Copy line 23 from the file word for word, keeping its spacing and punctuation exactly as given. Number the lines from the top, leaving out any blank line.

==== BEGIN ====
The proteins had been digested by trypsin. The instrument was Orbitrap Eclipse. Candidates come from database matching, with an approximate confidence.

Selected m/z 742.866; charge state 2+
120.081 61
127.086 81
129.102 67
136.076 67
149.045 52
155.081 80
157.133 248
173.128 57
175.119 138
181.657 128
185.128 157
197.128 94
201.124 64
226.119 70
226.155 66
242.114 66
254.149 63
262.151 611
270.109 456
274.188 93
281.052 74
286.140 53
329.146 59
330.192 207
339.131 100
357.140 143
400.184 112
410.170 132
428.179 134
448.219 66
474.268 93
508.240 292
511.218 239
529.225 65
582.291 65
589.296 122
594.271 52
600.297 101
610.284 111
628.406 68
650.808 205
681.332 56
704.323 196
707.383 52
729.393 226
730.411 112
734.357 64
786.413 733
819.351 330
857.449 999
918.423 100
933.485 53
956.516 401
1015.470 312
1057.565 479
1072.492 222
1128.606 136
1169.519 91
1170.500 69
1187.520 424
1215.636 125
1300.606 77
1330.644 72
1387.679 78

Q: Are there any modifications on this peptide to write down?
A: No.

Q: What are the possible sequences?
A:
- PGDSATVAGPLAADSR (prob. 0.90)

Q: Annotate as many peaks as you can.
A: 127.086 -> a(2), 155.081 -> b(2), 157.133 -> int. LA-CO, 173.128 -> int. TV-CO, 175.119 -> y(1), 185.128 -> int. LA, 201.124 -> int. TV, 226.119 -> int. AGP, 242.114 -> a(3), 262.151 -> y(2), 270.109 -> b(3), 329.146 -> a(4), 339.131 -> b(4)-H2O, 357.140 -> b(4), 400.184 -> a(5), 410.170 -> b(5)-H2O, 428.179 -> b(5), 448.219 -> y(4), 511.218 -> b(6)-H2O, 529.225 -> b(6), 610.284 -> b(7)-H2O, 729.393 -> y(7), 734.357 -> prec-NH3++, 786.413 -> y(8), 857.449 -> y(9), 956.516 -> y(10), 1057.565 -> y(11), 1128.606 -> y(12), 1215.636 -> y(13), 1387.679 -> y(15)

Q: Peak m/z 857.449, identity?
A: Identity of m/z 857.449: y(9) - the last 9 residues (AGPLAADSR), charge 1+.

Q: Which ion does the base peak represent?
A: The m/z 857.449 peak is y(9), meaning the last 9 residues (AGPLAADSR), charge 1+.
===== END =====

281.052 74